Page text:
Collectively, all these characters are less-developed and are, more or less, predictable, derivate, and just simply “eye rolling” inducing. It’s a good idea to have a young and likeable cast in the movie, but their characters in The Last Summer are dated and have been done better in similar projects.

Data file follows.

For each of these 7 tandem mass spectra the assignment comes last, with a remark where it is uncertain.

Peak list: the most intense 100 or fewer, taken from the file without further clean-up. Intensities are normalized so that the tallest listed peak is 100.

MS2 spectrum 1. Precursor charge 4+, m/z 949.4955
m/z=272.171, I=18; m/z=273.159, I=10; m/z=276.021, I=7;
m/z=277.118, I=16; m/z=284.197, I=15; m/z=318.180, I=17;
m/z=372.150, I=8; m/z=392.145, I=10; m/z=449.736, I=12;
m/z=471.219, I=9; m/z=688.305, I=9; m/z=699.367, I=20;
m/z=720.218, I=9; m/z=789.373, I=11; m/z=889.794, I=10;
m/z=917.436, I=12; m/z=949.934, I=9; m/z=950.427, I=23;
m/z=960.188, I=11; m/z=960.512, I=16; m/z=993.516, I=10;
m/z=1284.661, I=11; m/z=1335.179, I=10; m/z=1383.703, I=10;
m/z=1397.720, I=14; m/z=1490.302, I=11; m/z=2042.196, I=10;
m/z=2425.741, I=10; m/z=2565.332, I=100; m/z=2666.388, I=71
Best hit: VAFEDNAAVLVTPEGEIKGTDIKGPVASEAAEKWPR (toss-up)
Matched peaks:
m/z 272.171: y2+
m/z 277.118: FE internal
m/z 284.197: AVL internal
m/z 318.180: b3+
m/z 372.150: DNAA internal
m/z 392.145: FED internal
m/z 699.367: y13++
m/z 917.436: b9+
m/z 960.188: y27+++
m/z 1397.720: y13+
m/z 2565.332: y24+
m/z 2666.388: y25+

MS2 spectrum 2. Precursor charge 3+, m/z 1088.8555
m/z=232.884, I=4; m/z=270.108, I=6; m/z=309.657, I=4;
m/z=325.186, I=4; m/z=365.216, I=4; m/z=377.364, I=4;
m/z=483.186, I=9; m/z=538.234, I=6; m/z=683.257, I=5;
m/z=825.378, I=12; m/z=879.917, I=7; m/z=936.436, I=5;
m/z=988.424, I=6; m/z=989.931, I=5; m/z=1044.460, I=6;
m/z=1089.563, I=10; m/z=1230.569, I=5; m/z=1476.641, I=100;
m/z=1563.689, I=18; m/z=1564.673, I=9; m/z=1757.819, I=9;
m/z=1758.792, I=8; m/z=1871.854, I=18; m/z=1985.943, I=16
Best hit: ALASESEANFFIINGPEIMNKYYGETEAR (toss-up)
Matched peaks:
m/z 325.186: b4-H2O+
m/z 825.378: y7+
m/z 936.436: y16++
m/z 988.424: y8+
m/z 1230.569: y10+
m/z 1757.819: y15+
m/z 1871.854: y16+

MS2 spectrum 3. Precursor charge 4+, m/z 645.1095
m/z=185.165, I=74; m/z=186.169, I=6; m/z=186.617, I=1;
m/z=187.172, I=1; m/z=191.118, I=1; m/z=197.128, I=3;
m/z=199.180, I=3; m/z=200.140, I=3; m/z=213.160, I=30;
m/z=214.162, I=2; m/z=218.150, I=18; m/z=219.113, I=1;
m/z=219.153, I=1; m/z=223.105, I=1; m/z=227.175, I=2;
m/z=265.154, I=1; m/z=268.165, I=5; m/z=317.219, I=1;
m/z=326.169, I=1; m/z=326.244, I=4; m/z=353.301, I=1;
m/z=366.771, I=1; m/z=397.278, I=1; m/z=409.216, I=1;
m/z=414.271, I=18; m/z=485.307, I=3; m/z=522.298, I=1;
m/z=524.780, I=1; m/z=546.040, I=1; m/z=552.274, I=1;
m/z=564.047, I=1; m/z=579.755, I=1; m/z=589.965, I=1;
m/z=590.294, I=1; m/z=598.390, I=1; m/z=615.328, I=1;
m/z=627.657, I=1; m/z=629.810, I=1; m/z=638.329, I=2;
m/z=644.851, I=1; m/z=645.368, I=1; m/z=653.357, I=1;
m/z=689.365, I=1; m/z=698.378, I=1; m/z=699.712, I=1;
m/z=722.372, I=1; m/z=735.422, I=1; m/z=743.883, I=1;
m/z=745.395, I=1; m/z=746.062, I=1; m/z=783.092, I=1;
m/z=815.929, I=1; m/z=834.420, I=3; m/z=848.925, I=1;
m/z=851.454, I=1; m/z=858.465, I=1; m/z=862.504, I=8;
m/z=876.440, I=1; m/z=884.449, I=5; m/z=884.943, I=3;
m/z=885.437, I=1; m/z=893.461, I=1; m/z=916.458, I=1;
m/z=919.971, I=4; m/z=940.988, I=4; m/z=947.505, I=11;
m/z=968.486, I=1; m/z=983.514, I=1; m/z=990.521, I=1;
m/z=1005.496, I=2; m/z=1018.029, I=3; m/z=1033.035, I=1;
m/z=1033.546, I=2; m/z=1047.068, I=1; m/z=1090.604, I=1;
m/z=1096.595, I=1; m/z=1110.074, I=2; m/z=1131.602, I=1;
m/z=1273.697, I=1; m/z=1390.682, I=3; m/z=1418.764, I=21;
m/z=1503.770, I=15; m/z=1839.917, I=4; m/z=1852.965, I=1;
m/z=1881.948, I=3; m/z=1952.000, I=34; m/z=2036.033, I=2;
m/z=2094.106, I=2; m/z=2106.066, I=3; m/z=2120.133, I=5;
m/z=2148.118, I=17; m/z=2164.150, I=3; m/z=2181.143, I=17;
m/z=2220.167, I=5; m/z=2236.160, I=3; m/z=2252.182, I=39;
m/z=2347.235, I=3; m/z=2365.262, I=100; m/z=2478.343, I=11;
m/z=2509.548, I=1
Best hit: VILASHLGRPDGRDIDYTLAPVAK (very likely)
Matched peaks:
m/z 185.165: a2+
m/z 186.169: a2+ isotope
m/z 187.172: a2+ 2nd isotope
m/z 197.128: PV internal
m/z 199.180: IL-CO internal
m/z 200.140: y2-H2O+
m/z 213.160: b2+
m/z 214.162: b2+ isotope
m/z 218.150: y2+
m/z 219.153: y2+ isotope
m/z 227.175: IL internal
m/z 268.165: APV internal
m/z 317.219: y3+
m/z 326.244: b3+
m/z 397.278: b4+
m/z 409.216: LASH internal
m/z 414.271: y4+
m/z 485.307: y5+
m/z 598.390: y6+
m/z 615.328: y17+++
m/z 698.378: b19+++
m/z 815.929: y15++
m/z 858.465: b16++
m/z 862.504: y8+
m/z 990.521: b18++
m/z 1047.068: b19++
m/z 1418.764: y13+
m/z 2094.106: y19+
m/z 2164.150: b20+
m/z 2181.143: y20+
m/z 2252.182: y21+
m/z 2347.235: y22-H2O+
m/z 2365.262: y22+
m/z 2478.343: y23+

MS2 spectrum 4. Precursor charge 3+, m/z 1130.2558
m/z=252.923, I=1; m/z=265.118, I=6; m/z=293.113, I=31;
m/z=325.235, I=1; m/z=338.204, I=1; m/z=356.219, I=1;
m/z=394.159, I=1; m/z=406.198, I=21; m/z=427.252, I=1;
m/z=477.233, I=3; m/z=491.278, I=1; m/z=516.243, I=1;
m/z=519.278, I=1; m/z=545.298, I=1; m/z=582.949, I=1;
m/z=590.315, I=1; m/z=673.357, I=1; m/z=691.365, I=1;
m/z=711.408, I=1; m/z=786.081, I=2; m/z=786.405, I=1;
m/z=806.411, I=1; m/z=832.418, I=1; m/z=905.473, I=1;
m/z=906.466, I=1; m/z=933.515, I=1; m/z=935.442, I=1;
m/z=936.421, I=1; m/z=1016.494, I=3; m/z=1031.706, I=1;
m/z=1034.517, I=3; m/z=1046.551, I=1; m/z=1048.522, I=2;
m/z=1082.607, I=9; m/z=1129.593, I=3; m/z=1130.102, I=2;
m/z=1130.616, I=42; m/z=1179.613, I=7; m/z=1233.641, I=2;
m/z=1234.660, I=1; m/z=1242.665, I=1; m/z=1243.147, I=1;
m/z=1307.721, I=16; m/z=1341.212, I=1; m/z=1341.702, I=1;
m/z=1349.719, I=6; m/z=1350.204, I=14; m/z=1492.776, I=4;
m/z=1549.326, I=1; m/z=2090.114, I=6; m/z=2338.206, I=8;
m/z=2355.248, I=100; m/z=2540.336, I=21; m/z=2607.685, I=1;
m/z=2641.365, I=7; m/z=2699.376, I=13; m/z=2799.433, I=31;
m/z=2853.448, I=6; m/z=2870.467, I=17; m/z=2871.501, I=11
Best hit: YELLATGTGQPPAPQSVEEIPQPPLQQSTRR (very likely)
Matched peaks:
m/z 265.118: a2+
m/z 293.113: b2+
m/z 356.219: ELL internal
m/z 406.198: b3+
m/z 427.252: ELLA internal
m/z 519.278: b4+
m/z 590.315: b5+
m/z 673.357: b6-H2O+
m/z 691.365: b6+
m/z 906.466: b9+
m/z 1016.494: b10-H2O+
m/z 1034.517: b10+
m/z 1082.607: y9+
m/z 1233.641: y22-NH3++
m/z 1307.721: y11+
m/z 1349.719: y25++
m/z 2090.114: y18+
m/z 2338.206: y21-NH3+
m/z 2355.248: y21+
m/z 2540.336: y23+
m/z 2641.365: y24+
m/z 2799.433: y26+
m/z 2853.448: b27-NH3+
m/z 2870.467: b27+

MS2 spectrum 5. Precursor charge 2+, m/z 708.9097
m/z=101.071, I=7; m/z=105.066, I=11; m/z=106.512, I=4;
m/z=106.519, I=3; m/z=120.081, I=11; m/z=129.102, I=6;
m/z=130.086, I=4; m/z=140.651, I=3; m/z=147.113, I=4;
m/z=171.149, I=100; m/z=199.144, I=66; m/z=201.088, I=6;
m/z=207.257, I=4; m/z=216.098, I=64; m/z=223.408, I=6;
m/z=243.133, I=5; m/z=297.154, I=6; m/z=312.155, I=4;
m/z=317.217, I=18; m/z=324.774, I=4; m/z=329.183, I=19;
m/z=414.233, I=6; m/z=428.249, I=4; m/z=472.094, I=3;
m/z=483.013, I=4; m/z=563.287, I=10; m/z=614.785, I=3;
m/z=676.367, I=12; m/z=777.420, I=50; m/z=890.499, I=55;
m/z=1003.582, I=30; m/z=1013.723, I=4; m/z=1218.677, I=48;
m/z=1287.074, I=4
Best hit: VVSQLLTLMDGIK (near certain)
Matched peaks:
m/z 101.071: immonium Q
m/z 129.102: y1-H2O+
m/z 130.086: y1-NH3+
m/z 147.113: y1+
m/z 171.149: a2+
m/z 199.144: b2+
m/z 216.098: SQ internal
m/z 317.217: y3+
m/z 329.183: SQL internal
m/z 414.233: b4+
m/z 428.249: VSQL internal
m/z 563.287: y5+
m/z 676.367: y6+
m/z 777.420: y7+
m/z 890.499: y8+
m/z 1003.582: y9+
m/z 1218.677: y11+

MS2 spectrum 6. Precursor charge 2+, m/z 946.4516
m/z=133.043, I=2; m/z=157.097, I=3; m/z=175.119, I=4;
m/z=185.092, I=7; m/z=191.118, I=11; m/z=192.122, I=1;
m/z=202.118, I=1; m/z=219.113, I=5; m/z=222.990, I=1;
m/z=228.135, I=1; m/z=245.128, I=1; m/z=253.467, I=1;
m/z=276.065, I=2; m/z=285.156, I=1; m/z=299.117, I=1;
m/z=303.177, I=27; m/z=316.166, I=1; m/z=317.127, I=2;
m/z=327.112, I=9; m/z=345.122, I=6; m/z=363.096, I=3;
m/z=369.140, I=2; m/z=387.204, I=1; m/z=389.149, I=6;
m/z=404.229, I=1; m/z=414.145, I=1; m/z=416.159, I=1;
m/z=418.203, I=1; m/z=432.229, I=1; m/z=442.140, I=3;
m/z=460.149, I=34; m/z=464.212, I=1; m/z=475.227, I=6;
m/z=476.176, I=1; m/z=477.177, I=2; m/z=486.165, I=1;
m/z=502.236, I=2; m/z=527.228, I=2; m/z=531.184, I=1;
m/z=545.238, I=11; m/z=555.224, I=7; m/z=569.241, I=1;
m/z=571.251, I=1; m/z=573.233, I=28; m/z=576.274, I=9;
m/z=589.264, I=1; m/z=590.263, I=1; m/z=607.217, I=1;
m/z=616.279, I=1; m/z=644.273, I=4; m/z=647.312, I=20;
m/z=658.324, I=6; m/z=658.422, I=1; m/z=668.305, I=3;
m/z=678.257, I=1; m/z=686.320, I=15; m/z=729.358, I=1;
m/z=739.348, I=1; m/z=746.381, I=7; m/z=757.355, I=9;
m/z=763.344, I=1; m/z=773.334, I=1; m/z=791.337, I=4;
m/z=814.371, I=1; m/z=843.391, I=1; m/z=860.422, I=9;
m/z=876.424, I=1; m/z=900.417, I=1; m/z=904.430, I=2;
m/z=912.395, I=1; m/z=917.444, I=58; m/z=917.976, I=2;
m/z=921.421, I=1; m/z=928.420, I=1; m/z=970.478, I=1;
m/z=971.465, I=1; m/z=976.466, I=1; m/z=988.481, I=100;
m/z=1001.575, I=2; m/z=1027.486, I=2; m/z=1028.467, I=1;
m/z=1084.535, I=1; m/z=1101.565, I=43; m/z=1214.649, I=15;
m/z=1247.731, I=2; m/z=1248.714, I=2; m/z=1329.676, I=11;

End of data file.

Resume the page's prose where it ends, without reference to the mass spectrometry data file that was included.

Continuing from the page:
Given the fact the movie focusses a lot on these characters, the movie doesn’t have a whole lot of large supporting players, but merely has minor ones that mostly have varying plot mechanics to further the narrative for the respective characters. This includes actress Gabrielle Anwar (The Tudors and Burn Notice) as Griffin’s mom, actor Ed Quinn (2 Broke Girls and Eureka) as Griffin’s dad, actress Heidi Johanningmeier (Proven Innocent and Chicago P.D.) as Phoebe’s mom, actor Norman Johnson Jr. (Paradise City and Induced Effect) as Mason, and young actress Brenna Sherman (The Kingsbury Run and Lost in Time) as Sierra. Acting is fine for all these characters, but seem less interesting as they act as minor / forgettable stock-like characters for the feature…. a sort of “window dressing” for the feature’s main protagonist characters….and nothing more. Also, much like the main leads, these characters themselves, despite some having semi-important roles in the movie, feels hollow and uninspiring.